Is the Rodong Sinmun’s website stealing photographs from South Korean news organizations?
Yonhap says it doesn’t have a deal with KCNA or the Rodong Sinmun for them to access Yonhap material. While it’s possible the Rodong Sinmun licensed the image from a Yonhap distributor, the cropping of the image and the Rodong’s similar use of images from other sources makes it likely the newspaper is pulling them off the web.
Take a look at the most recent headline that was accompanied by an image, “With Resolution to Put End to Subsidized Broadcasting,” from February 11. The link points to a page that doesn’t contain a story but has this image:
Now take a look at the same picture, side-by-side with a photograph from South Korea’s Voice of People:
Another recent example was the February 3rd story, “S. Korean Students Demanding Dissolution of Ruling Party,” that links to a cropped Yonhap news photograph.
The crop is a little difficult to see so here’s another example, this time accompanying the story “The South Korean Students Protest Against Ruling Party’s Cyber Attack” on January 28th:
It’s not just Yonhap Photos being used. Here’s a photo carried in the January 16 article “S. Korean Policiemen Clamping Down on Farmers in Struggle against FTA” and an un-cropped version with the “News.is” logo:
Rodong Sinmun, the newspaper of the Workers’ Party of Korea and North Korea’s main national daily, has launched an English-language website.
The page appears to have come online in the last few days but has a small archive of stories stretching back to December 1. It’s the first foreign language to be offered by the newspaper and comes just under 11 months since the launch of a Korean site.
Those with an interest in North Korean affairs will welcome the site but a quick review of the content initially offered shows much of it consists of stories already available via the Korean Central News Agency. Many of the news articles are verbatim copies of KCNA stories.
Some of the content appears to be original and is attributed to the newspaper or sometimes to a specific author.
Notably, the Enlgish-language Rodong Sinmun website doesn’t print the name of Kim Jong Un, Kim Jong Il or Kim Il Sung in a bold or large font as is done on other North Korean websites. The three names are given the large font treatment on the Korean version of the site so it’s probably only a matter of time before that’s added to the English site.
The website represents the latest push by North Korea’s state media to present its news and propaganda to an international audience. In 2011, KCNA added Chinese and Japanese news articles to its selection, the Voice of Korea shortwave radio service began offering audio clips in eight languages and the quasi-official Uriminzokkiri site also added a Russian version.
(Thanks to Steve Herman for the tip!)
A day after North Korea was told of the death of Kim Jong Il, his official portrait dominates the front page of the Rodong Sinmun. The newspaper is the most powerful mouthpieces for the ruling Workers’ Party and as such the front page isn’t a surprise.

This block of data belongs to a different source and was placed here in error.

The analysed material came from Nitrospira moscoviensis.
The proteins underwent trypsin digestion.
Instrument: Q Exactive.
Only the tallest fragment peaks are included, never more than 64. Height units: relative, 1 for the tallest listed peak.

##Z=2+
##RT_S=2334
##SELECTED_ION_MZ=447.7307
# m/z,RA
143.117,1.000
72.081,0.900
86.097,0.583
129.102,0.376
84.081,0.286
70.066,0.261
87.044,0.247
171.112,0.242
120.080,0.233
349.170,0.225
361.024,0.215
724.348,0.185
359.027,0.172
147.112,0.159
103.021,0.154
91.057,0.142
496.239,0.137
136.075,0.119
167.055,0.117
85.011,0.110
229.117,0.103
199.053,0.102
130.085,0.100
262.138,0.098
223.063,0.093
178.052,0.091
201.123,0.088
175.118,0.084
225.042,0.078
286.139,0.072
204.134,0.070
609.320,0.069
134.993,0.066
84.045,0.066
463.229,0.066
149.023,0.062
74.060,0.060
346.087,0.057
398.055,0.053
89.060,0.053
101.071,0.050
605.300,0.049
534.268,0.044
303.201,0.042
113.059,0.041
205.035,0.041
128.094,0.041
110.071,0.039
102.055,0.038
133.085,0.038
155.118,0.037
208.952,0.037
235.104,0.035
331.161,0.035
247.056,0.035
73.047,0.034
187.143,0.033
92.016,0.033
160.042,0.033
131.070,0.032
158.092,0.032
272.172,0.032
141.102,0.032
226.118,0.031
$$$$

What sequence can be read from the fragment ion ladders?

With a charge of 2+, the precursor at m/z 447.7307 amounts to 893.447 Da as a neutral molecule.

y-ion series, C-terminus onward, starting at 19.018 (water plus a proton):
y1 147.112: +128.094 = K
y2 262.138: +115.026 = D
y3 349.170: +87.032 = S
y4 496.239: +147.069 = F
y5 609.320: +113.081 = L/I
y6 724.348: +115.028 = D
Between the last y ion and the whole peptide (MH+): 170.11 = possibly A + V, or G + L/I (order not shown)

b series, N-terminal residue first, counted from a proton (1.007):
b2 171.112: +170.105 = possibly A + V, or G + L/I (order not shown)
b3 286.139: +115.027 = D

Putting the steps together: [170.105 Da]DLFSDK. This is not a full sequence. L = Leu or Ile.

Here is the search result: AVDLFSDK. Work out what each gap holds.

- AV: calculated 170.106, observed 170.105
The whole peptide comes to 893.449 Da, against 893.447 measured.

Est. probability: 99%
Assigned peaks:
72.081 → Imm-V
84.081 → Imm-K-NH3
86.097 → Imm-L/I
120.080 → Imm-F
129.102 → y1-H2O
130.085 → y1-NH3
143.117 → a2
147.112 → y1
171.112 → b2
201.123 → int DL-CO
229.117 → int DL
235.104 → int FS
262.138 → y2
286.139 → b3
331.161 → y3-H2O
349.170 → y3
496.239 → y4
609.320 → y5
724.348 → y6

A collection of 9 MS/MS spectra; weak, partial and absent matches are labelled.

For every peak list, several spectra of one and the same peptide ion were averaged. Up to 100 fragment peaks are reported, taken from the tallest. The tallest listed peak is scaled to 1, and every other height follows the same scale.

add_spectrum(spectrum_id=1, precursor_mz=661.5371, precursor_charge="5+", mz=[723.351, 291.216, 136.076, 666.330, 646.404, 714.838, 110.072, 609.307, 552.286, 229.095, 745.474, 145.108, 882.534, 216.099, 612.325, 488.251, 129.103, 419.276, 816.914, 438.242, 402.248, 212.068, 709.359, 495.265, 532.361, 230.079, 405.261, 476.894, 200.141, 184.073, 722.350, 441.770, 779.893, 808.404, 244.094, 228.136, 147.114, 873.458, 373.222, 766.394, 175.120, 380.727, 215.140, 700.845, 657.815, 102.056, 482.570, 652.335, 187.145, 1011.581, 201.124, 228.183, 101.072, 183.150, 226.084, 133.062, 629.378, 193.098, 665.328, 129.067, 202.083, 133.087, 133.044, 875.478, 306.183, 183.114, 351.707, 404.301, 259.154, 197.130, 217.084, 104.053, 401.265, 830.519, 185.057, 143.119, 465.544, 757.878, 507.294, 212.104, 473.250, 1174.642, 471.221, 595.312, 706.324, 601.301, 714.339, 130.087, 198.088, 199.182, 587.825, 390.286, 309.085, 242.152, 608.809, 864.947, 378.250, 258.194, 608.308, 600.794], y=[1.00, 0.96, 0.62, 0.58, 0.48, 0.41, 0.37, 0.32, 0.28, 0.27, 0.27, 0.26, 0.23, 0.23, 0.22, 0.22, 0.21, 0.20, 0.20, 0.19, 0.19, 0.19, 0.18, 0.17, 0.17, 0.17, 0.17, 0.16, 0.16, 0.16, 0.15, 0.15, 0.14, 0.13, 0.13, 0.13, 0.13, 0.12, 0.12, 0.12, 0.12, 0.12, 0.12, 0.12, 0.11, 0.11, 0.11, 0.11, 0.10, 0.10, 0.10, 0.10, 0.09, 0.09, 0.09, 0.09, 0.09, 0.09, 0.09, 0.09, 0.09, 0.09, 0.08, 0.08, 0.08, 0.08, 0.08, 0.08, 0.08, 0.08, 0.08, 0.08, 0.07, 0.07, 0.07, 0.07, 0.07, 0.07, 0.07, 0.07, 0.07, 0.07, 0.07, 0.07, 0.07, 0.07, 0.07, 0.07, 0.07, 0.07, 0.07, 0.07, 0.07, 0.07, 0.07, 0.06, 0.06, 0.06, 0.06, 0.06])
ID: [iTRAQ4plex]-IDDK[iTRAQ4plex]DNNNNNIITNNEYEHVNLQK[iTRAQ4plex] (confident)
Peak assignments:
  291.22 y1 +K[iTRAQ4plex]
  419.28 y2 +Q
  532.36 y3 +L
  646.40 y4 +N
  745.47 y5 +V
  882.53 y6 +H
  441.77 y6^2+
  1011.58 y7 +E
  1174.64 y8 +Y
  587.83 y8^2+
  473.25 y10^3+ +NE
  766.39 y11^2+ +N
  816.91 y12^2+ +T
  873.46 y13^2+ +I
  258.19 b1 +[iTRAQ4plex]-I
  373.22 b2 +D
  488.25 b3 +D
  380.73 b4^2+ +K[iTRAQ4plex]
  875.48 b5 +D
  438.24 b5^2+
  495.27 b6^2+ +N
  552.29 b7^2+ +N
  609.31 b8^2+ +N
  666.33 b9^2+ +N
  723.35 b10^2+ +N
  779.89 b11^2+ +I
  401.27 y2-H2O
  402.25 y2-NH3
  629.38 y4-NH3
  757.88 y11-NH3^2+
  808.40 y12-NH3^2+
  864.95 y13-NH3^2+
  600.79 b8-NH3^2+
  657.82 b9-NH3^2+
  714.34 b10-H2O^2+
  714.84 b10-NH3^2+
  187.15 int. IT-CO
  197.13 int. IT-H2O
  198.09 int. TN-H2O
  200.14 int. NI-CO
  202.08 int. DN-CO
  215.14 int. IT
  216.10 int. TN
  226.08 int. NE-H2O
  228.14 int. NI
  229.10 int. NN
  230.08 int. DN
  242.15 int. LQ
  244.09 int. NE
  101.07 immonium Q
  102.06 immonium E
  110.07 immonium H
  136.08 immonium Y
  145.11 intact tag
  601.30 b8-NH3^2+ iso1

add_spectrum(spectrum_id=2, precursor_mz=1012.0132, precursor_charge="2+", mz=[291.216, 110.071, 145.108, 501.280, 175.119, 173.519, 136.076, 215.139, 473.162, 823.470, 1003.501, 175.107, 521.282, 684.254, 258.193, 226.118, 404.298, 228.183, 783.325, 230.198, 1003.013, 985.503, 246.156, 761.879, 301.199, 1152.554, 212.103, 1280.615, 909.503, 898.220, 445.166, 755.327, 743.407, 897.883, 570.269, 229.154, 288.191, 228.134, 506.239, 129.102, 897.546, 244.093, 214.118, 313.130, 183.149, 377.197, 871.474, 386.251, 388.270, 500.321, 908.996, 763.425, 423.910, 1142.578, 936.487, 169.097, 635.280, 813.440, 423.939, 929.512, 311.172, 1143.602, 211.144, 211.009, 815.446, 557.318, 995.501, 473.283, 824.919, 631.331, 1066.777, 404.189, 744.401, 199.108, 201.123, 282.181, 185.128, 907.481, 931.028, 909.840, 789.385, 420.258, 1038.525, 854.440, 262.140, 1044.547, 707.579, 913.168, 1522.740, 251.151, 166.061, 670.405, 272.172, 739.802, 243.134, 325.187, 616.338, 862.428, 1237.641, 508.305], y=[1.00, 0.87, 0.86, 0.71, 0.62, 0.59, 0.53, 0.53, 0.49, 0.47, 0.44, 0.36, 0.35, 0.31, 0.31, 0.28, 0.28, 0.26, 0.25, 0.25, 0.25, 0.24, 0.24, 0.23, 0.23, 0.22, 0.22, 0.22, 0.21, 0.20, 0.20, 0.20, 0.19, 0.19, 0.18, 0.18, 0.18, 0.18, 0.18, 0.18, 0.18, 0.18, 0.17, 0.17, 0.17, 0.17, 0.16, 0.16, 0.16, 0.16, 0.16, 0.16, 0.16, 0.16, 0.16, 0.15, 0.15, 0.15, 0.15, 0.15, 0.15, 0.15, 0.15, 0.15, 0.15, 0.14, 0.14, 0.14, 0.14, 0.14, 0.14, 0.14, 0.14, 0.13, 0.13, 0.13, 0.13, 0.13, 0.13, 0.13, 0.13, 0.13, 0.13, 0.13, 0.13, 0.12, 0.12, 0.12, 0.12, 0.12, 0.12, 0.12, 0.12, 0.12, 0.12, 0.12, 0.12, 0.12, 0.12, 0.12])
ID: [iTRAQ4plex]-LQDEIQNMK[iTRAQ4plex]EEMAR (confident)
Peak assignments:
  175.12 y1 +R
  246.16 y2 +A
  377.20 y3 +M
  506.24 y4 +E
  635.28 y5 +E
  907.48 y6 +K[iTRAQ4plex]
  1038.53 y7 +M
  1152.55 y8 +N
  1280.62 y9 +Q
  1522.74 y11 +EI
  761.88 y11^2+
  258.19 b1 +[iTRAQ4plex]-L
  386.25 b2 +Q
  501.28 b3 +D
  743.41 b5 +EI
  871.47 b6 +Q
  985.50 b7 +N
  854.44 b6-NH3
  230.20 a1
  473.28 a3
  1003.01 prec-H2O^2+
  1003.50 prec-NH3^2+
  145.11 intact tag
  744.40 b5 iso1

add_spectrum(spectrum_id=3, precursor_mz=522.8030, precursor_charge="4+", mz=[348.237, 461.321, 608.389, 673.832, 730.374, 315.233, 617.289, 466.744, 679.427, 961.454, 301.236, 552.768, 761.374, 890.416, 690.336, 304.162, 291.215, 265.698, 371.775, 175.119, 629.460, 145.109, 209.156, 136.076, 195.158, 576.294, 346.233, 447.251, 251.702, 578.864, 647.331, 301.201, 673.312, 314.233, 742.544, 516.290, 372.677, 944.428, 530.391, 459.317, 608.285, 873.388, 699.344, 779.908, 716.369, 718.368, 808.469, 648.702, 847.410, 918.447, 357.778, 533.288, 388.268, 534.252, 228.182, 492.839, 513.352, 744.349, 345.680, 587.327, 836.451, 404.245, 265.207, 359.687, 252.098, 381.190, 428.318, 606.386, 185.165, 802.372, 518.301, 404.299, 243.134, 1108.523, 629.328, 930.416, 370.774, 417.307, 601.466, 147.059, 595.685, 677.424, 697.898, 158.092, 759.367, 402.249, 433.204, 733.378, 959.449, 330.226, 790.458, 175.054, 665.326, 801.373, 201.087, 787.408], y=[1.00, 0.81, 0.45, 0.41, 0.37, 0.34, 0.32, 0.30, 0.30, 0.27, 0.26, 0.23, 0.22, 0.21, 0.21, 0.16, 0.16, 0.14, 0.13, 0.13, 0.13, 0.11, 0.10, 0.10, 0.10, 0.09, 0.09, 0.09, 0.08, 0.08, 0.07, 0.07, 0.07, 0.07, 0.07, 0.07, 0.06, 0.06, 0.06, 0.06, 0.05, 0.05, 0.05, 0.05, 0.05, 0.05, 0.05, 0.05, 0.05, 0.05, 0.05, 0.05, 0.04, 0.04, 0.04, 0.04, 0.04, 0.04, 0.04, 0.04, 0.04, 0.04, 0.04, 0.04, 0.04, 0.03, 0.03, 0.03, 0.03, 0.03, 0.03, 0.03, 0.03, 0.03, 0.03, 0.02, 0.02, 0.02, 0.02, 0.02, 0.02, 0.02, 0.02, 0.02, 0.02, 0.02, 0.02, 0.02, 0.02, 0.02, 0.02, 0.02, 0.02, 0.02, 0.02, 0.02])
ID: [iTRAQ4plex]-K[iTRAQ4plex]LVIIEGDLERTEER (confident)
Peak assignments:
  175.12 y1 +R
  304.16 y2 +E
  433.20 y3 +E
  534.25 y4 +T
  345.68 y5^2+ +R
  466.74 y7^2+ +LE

Page 2 carries the official announcement of his death that was published by on Monday by the Central Committee and the Central Military Commission of the Workers’ Party of Korea, the National Defence Commission, the Presidium of the Supreme People’s Assembly and the Cabinet of the DPRK.
Page 3 has the names of the members of the national funeral committee. The list, which was published in full on Monday, is led by Kim Jong Un. In the past I’ve written about the use of a larger of bold font on North Korean websites whenever the names of Kim Il Sung or Kim Jong Il are written. That hasn’t yet started on the web for Kim Jong Un but his name does appear in a larger and more prominent font at the head of this page. (It’s the five Hangul characters immediately above the list of three-character names.)
Pages four, five and six cover other announcements from Monday and coverage of mourning. There are seven photographs showing Pyongyang-ites in grief.
The original PDF files of the newspaper pages can be downloaded from the Rodong Sinmun website. The same site also includes conventional web versions of the same stories. If you need to cut and paste the articles it’s easier to do it from the website.
I’ve also placed the PDFs below.
A familiar newscaster dressed in black appears on screen and makes a tearful announcement: Kim Jong Il is dead. When North Korean state TV and radio broke the news at noon on Monday they had already given advance notice that a major announcement was coming. Its delivery was an attempt to set a national mood of mourning.
On the Internet things were a bit different with the news being carried as if it was any other story.
North Korea’s state media ventured online last year when a new Internet connection was brought to Pyongyang. The state-run news agency, the major national daily and the international radio outlet all have websites and steadily churn out daily propaganda about economic growth, scientific breakthroughs and the trips of Kim Jong Il across the country.
The audience is purely international — almost no one in North Korea has Internet access — and the subject matter not one that lends itself to breaking news. So perhaps it’s not surprising that North Korea’s media didn’t immediately replace their sites with somber pictures, banner headlines, or breaking news tag.
First word came shortly after midday — after the news had broke on TV and radio — with bulletins on the KCNA website.
KCNA’s Korean front page was pretty much the same. North Korea’s other websites, the national Rodong Sinmum daily and Voice of Korea international radio service, didn’t bother to immediately update their websites. Uriminzokkiri, a China-based site with close links to Pyongyang, was also slow out the gate in getting the news up.
But don’t read too much into this. The death of Kim Jong Il is a huge event for the country and the state propaganda machine. The lack of national mourning on the websites is likely much more to do with an inability to turn around a slick website redesign in hours that anything else.
A little over an hour after the announcement, KCNA had added a picture to its front page: